Helping students deal with anxiety.
Note to Parents
By Inger Maier, Ph.D
Children can be expected to have fears and worries during the natural course of their development. For many, the anticipation of new, unfamiliar, or unexpected experiences, no matter how safe, can lead to high levels of anxiety. Some children may also suffer from anxiety about interacting with other people and become tongue tied, hide away, or generally avoid social experiences.
- Listen respectfully to your child’s negative thoughts about a specific activity. Help him label his feelings and describe his physical sensations.
- Delay non-essential activities that are causing intense anxiety for the time being. Alternatively, try changing your goal so that your child needs to do only a small part of the activity, a part that she is most likely to manage.
- Share stories with your child about skills he has already mastered. Encourage him to talk about his past accomplishments, and how he thought and felt during those experiments.
- Briefly explain the how, when, and why of a planned activity. Reassure your child that you are trying to keep the anxiety level low and that the difficulty level can change if she signals anxiety. For example: “I note the 50- piece puzzle is making you want to stop. How about you put the last 5 pieces in place.”
- Never surprise the child by suddenly introducing big challenges.
- Encourage your child to practice short, confidence-building “scripts” that if spoken often enough may become part of this thinking. Examples include: “I can try,” “It will be easier once I begin,” “I sued to be scared about it, but it feels OK now,” “A little bit, and I can do it.”
- Because anxious children may hyperventilate or hold their breath, it’s important to practice relaxed breathing a few times during the day and then while doing the new activity. Say: “Keep your eyes open. Now breathe in s-l-o-w-l-y and catch your breath in your tummy. Slowly breathe out again and feeling your tummy muscles move.” Show your child how.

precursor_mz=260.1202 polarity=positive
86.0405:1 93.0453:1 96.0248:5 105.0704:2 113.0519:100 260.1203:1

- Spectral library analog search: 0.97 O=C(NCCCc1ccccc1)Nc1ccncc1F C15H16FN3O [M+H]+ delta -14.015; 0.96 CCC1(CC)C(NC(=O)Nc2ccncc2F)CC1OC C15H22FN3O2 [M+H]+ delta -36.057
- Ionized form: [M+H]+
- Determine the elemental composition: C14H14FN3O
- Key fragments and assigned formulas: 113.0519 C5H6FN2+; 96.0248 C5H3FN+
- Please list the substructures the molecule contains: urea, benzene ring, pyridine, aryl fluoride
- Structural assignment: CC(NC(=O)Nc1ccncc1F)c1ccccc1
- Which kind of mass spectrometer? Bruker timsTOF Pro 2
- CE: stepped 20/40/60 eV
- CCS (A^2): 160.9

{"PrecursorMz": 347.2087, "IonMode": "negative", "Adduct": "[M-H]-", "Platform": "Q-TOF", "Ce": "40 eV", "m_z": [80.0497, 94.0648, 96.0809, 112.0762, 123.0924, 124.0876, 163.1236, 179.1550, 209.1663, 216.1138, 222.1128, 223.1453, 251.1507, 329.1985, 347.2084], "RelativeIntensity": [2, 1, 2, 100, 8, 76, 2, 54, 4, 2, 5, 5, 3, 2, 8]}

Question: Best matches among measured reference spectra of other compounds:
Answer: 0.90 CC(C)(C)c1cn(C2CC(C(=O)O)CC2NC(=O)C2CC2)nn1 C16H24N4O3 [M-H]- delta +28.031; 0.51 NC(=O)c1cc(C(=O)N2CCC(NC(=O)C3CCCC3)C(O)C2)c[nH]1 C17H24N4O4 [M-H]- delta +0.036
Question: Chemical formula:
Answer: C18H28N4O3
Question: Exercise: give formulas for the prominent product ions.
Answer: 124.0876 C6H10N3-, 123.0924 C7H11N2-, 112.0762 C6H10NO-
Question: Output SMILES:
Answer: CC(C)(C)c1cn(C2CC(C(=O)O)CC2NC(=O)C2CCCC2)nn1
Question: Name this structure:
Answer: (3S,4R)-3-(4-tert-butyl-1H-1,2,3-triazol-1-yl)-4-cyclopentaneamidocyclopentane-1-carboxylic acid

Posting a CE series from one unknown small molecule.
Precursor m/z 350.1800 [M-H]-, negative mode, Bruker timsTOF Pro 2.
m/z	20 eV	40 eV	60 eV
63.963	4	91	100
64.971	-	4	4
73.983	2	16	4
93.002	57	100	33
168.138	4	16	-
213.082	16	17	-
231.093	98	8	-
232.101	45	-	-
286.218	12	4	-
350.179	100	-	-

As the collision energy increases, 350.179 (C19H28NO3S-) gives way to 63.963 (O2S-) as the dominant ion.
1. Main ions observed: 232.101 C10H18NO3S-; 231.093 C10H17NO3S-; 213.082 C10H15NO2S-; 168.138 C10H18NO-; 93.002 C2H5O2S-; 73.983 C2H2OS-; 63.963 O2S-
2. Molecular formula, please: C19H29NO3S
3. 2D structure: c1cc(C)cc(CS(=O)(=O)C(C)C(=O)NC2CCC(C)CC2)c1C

- Pay attention to the changes that your child makes, and make your praise specific. Thus, instead of using phrases like “Great job” or “Your terrific,” say: “Did you notice you tried something new and it felt OK?” or “I noticed that you didn’t give up and you seemed to be having fun.”
- Your child needs to be confident that you and other significant adults are there to provide safety. It is also reassuring for him to learn the boundaries of an experience, such as what will not be expected initially. For example: “Come into the shallow end of the pool. You won’t be splashed, and I will be next to you. There is no need to put your face in the water.”
- As often as possible, notice and talk about your child’s healthy changed and efforts. This will help her believe that it’s possible to reduce anxiety and unpleasant sensations, and to change the script to “I can,” within realistic limits. Review different coping tools and positive scripts, breathing exercises, evidence collecting, step-by-step efforts, and ways in which she has noticed that trying new things can be fun.
- Play the “evidence game,” in which the child records each instance he has done something new. The change can be small, such as, “I used a comb instead of a brush” or “I made a mistake drawing but I didn’t tear it up.” Record the evidence of his successes by placing a counter of some sort (e.g., penny, game chip_ into a jar whenever you or he notices the effort. Make sure the jar is clear that the child can see the accumulating successes.
- The “evidence game’ can also be adapted for uses as a token reinforcement system. Make a contract with your child, such that she receives a token (stone, bead, penny, etc.) every time she engages in certain specific behaviors, She can then exchange a preset number of tokens for a more tangible, positive consequence or prize. Token systems are frequently used in behavior modification programs to promote learning and change. From a cognitive-behavioral standpoint, a token system may also increase motivation, distract from the anxious feelings, and increase the feelings of success.